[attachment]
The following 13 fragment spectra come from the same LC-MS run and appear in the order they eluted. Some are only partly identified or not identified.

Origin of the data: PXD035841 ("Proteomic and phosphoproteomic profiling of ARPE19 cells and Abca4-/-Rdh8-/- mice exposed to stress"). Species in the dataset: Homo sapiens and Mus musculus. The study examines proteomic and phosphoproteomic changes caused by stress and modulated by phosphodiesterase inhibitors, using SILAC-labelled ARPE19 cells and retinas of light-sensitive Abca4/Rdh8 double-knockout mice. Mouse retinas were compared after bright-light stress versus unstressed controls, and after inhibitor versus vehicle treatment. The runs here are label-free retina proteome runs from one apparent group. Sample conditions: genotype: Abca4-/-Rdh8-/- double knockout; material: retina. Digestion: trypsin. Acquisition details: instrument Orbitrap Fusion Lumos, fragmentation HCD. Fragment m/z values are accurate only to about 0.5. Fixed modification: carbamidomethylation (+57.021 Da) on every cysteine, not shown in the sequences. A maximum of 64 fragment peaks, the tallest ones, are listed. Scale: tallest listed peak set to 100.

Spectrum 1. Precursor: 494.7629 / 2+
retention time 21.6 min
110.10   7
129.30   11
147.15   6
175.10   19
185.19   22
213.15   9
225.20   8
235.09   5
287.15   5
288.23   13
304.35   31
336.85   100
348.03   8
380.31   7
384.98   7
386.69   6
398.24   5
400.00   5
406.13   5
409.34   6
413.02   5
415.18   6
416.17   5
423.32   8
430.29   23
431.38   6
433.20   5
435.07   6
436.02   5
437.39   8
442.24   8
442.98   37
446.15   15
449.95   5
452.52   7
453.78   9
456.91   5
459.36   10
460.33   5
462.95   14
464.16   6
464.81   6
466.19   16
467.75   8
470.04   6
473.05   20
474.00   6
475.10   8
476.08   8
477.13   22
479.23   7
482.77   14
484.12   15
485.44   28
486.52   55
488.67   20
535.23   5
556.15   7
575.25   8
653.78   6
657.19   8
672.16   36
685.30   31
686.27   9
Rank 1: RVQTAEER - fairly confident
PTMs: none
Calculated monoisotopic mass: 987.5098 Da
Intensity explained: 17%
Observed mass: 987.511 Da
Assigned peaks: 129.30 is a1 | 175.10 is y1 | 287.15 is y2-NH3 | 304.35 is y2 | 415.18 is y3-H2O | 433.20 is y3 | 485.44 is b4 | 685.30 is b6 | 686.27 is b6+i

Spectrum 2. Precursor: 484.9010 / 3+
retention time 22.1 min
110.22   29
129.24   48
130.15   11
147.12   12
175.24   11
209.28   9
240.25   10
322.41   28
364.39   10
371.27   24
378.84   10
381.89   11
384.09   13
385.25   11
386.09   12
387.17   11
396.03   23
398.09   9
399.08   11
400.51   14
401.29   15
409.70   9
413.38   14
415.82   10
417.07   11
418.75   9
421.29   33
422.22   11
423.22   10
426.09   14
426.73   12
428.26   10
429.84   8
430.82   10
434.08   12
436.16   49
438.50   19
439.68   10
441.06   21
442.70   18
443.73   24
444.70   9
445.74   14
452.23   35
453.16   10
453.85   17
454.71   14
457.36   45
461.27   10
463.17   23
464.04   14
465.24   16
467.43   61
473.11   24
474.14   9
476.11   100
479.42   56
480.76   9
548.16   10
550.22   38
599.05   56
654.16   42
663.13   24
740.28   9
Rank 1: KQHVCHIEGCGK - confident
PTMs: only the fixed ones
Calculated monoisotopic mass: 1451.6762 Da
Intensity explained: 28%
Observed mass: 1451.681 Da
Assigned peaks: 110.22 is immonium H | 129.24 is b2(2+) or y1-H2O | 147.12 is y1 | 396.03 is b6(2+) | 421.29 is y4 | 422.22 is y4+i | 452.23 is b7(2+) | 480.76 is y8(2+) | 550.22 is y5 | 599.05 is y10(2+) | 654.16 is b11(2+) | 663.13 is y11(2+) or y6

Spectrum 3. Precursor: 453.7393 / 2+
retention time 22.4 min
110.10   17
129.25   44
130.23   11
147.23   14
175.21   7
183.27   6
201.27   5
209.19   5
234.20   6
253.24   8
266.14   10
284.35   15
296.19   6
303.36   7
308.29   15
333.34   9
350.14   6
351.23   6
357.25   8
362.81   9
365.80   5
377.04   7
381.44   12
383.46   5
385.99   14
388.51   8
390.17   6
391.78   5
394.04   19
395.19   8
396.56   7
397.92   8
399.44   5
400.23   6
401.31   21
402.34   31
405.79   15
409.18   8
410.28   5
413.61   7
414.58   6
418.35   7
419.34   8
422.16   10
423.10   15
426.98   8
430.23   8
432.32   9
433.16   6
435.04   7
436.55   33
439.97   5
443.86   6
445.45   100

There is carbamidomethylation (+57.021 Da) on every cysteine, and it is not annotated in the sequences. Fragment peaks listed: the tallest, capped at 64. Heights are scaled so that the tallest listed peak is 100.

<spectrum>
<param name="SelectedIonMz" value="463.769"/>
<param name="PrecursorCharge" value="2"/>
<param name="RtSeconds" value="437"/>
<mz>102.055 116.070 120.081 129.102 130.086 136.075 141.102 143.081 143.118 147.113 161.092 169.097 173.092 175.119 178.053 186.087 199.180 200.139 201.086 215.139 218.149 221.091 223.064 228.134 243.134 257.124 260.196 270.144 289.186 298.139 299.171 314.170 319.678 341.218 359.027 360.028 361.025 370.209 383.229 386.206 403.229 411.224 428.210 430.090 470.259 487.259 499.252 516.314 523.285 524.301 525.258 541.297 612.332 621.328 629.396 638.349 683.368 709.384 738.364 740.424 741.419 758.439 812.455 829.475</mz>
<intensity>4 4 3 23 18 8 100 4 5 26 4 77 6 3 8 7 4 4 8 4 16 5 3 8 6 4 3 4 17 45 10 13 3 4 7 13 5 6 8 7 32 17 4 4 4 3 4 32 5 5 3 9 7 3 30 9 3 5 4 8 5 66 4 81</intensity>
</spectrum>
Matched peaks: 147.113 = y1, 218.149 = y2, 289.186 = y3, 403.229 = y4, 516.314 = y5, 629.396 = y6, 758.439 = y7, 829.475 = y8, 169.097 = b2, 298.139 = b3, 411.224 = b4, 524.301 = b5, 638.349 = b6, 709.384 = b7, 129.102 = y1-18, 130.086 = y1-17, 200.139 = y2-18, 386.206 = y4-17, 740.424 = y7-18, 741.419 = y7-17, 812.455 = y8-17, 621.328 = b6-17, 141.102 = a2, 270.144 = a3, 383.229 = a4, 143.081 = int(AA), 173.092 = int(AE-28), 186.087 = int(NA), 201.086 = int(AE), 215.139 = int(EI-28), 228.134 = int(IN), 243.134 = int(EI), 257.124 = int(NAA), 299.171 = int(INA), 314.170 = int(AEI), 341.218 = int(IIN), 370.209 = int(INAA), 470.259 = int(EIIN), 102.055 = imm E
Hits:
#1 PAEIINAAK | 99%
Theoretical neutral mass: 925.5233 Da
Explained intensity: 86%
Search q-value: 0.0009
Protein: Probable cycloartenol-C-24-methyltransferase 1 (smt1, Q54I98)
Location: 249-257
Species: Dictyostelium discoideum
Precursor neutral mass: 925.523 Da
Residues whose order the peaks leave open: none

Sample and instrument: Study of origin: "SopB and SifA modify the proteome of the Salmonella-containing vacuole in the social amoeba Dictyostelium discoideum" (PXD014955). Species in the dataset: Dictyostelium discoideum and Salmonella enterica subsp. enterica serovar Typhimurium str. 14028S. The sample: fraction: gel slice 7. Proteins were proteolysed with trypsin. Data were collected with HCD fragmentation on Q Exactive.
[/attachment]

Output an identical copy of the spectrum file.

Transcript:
The following 13 fragment spectra come from the same LC-MS run and appear in the order they eluted. Some are only partly identified or not identified.

Origin of the data: PXD035841 ("Proteomic and phosphoproteomic profiling of ARPE19 cells and Abca4-/-Rdh8-/- mice exposed to stress"). Species in the dataset: Homo sapiens and Mus musculus. The study examines proteomic and phosphoproteomic changes caused by stress and modulated by phosphodiesterase inhibitors, using SILAC-labelled ARPE19 cells and retinas of light-sensitive Abca4/Rdh8 double-knockout mice. Mouse retinas were compared after bright-light stress versus unstressed controls, and after inhibitor versus vehicle treatment. The runs here are label-free retina proteome runs from one apparent group. Sample conditions: genotype: Abca4-/-Rdh8-/- double knockout; material: retina. Digestion: trypsin. Acquisition details: instrument Orbitrap Fusion Lumos, fragmentation HCD. Fragment m/z values are accurate only to about 0.5. Fixed modification: carbamidomethylation (+57.021 Da) on every cysteine, not shown in the sequences. A maximum of 64 fragment peaks, the tallest ones, are listed. Scale: tallest listed peak set to 100.

Spectrum 1. Precursor: 494.7629 / 2+
retention time 21.6 min
110.10   7
129.30   11
147.15   6
175.10   19
185.19   22
213.15   9
225.20   8
235.09   5
287.15   5
288.23   13
304.35   31
336.85   100
348.03   8
380.31   7
384.98   7
386.69   6
398.24   5
400.00   5
406.13   5
409.34   6
413.02   5
415.18   6
416.17   5
423.32   8
430.29   23
431.38   6
433.20   5
435.07   6
436.02   5
437.39   8
442.24   8
442.98   37
446.15   15
449.95   5
452.52   7
453.78   9
456.91   5
459.36   10
460.33   5
462.95   14
464.16   6
464.81   6
466.19   16
467.75   8
470.04   6
473.05   20
474.00   6
475.10   8
476.08   8
477.13   22
479.23   7
482.77   14
484.12   15
485.44   28
486.52   55
488.67   20
535.23   5
556.15   7
575.25   8
653.78   6
657.19   8
672.16   36
685.30   31
686.27   9
Rank 1: RVQTAEER - fairly confident
PTMs: none
Calculated monoisotopic mass: 987.5098 Da
Intensity explained: 17%
Observed mass: 987.511 Da
Assigned peaks: 129.30 is a1 | 175.10 is y1 | 287.15 is y2-NH3 | 304.35 is y2 | 415.18 is y3-H2O | 433.20 is y3 | 485.44 is b4 | 685.30 is b6 | 686.27 is b6+i

Spectrum 2. Precursor: 484.9010 / 3+
retention time 22.1 min
110.22   29
129.24   48
130.15   11
147.12   12
175.24   11
209.28   9
240.25   10
322.41   28
364.39   10
371.27   24
378.84   10
381.89   11
384.09   13
385.25   11
386.09   12
387.17   11
396.03   23
398.09   9
399.08   11
400.51   14
401.29   15
409.70   9
413.38   14
415.82   10
417.07   11
418.75   9
421.29   33
422.22   11
423.22   10
426.09   14
426.73   12
428.26   10
429.84   8
430.82   10
434.08   12
436.16   49
438.50   19
439.68   10
441.06   21
442.70   18
443.73   24
444.70   9
445.74   14
452.23   35
453.16   10
453.85   17
454.71   14
457.36   45
461.27   10
463.17   23
464.04   14
465.24   16
467.43   61
473.11   24
474.14   9
476.11   100
479.42   56
480.76   9
548.16   10
550.22   38
599.05   56
654.16   42
663.13   24
740.28   9
Rank 1: KQHVCHIEGCGK - confident
PTMs: only the fixed ones
Calculated monoisotopic mass: 1451.6762 Da
Intensity explained: 28%
Observed mass: 1451.681 Da
Assigned peaks: 110.22 is immonium H | 129.24 is b2(2+) or y1-H2O | 147.12 is y1 | 396.03 is b6(2+) | 421.29 is y4 | 422.22 is y4+i | 452.23 is b7(2+) | 480.76 is y8(2+) | 550.22 is y5 | 599.05 is y10(2+) | 654.16 is b11(2+) | 663.13 is y11(2+) or y6

Spectrum 3. Precursor: 453.7393 / 2+
retention time 22.4 min
110.10   17
129.25   44
130.23   11
147.23   14
175.21   7
183.27   6
201.27   5
209.19   5
234.20   6
253.24   8
266.14   10
284.35   15
296.19   6
303.36   7
308.29   15
333.34   9
350.14   6
351.23   6
357.25   8
362.81   9
365.80   5
377.04   7
381.44   12
383.46   5
385.99   14
388.51   8
390.17   6
391.78   5
394.04   19
395.19   8
396.56   7
397.92   8
399.44   5
400.23   6
401.31   21
402.34   31
405.79   15
409.18   8
410.28   5
413.61   7
414.58   6
418.35   7
419.34   8
422.16   10
423.10   15
426.98   8
430.23   8
432.32   9
433.16   6
435.04   7
436.55   33
439.97   5
443.86   6
445.45   100

There is carbamidomethylation (+57.021 Da) on every cysteine, and it is not annotated in the sequences. Fragment peaks listed: the tallest, capped at 64. Heights are scaled so that the tallest listed peak is 100.

<spectrum>
<param name="SelectedIonMz" value="463.769"/>
<param name="PrecursorCharge" value="2"/>
<param name="RtSeconds" value="437"/>
<mz>102.055 116.070 120.081 129.102 130.086 136.075 141.102 143.081 143.118 147.113 161.092 169.097 173.092 175.119 178.053 186.087 199.180 200.139 201.086 215.139 218.149 221.091 223.064 228.134 243.134 257.124 260.196 270.144 289.186 298.139 299.171 314.170 319.678 341.218 359.027 360.028 361.025 370.209 383.229 386.206 403.229 411.224 428.210 430.090 470.259 487.259 499.252 516.314 523.285 524.301 525.258 541.297 612.332 621.328 629.396 638.349 683.368 709.384 738.364 740.424 741.419 758.439 812.455 829.475</mz>
<intensity>4 4 3 23 18 8 100 4 5 26 4 77 6 3 8 7 4 4 8 4 16 5 3 8 6 4 3 4 17 45 10 13 3 4 7 13 5 6 8 7 32 17 4 4 4 3 4 32 5 5 3 9 7 3 30 9 3 5 4 8 5 66 4 81</intensity>
</spectrum>
Matched peaks: 147.113 = y1, 218.149 = y2, 289.186 = y3, 403.229 = y4, 516.314 = y5, 629.396 = y6, 758.439 = y7, 829.475 = y8, 169.097 = b2, 298.139 = b3, 411.224 = b4, 524.301 = b5, 638.349 = b6, 709.384 = b7, 129.102 = y1-18, 130.086 = y1-17, 200.139 = y2-18, 386.206 = y4-17, 740.424 = y7-18, 741.419 = y7-17, 812.455 = y8-17, 621.328 = b6-17, 141.102 = a2, 270.144 = a3, 383.229 = a4, 143.081 = int(AA), 173.092 = int(AE-28), 186.087 = int(NA), 201.086 = int(AE), 215.139 = int(EI-28), 228.134 = int(IN), 243.134 = int(EI), 257.124 = int(NAA), 299.171 = int(INA), 314.170 = int(AEI), 341.218 = int(IIN), 370.209 = int(INAA), 470.259 = int(EIIN), 102.055 = imm E
Hits:
#1 PAEIINAAK | 99%
Theoretical neutral mass: 925.5233 Da
Explained intensity: 86%
Search q-value: 0.0009
Protein: Probable cycloartenol-C-24-methyltransferase 1 (smt1, Q54I98)
Location: 249-257
Species: Dictyostelium discoideum
Precursor neutral mass: 925.523 Da
Residues whose order the peaks leave open: none

Sample and instrument: Study of origin: "SopB and SifA modify the proteome of the Salmonella-containing vacuole in the social amoeba Dictyostelium discoideum" (PXD014955). Species in the dataset: Dictyostelium discoideum and Salmonella enterica subsp. enterica serovar Typhimurium str. 14028S. The sample: fraction: gel slice 7. Proteins were proteolysed with trypsin. Data were collected with HCD fragmentation on Q Exactive.